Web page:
Personally, I feel like the one who has to build a bridge between the straight and the gay world. If I go out in a straight cafe or disco, I can pay attention to my feelings for men and the other way around if I go out in the gay scene. This feels a bit strange to me. I have to deny half of my feelings all the time! A few years ago one of the Dutch bisexual girls wrote a splendid metaphor about this: “It is as if they put a border right through your house and then ask: ‘Which side of the border do you live?’” When I’m among bisexuals I am allowed to feel all my feelings and then a strange thing happens: bisexuality is no longer an issue! At least it isn’t the prominent issue any longer, it’s just there and you can talk freely with the others about all subjects imaginable. You don’t have to explain the things you normally have to explain and you can start talking from the point things are really new and interesting for you. That’s why it is so important to meet each other at a conference like we are having this weekend.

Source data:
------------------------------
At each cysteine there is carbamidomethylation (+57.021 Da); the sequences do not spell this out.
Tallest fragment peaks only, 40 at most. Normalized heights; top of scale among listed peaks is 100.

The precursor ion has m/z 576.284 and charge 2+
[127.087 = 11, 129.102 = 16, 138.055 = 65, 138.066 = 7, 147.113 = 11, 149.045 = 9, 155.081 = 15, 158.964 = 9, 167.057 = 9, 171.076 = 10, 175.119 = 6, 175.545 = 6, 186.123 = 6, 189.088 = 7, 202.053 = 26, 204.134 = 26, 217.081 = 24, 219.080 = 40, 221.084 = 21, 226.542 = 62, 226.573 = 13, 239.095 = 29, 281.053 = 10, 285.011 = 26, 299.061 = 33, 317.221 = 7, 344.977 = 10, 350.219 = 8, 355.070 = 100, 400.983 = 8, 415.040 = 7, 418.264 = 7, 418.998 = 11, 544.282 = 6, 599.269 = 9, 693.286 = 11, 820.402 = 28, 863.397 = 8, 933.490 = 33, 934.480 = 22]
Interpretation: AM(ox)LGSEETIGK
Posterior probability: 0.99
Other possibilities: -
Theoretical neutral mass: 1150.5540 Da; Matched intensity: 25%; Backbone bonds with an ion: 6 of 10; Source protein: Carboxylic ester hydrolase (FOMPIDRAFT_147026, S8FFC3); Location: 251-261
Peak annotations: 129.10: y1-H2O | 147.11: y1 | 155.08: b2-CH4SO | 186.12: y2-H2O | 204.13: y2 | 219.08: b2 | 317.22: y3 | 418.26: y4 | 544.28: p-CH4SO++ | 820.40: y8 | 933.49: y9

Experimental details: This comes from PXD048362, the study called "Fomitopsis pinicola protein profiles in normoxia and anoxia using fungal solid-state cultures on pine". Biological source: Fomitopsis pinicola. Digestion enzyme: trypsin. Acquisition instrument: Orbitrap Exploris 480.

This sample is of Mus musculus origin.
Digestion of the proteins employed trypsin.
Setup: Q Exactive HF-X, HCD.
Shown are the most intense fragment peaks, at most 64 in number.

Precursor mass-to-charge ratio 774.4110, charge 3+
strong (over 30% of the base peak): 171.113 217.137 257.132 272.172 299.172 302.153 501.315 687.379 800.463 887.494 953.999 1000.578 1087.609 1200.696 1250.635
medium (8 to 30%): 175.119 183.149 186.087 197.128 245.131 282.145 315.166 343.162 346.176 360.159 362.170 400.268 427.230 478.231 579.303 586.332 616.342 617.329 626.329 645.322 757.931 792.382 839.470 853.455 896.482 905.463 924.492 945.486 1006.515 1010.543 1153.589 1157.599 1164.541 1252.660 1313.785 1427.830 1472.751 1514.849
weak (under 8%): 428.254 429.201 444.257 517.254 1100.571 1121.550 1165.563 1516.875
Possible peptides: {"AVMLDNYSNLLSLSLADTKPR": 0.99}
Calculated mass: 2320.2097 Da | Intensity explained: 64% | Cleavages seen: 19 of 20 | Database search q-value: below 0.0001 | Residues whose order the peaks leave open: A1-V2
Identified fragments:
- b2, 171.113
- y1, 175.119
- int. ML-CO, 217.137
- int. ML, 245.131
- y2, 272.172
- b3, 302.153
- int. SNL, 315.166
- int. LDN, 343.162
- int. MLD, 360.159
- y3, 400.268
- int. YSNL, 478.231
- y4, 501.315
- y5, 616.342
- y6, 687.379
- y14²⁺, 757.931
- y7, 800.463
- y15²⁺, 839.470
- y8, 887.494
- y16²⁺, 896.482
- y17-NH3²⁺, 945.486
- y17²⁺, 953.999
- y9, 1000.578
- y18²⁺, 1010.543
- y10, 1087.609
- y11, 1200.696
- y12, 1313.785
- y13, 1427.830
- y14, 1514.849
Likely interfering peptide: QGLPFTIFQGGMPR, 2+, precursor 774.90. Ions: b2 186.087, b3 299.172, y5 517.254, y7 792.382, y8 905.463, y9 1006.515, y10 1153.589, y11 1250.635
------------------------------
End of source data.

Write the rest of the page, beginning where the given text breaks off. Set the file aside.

I return to the fact that only bi’s with double relationships are visible. I think this is one of the most serious problems we are facing. It separates the bisexuals into two groups: the ‘nice’ bi’s who are at least monogamous, or serially monogamous if you want, and the ‘horrible’ bi’s who are non-monogamous. We have an image problem because the ‘nice ‘bi’s are not visible. If they don’t speak up, they are automatically counted as straight or gay. So I call on all bi’s to become visible and not just during the process of coming-out; because this is the only way to achieve full acceptance of bisexuality. Because of the large differences between bi’s I think we never can have a movement like the gay movement where a few role-models are followed by the rest of the community. Moreover pursuing a strong bi movement has a large disadvantage: If you want to organise people you need a name, a logo, a mission-statement and all that stuff. And then the exclusion of people starts as happened to bi’s in the gay movement. I hope we won’t run into this trap! The bi movement (as far as it exists) should stay a place where all bi’s in all their diversity feel at home.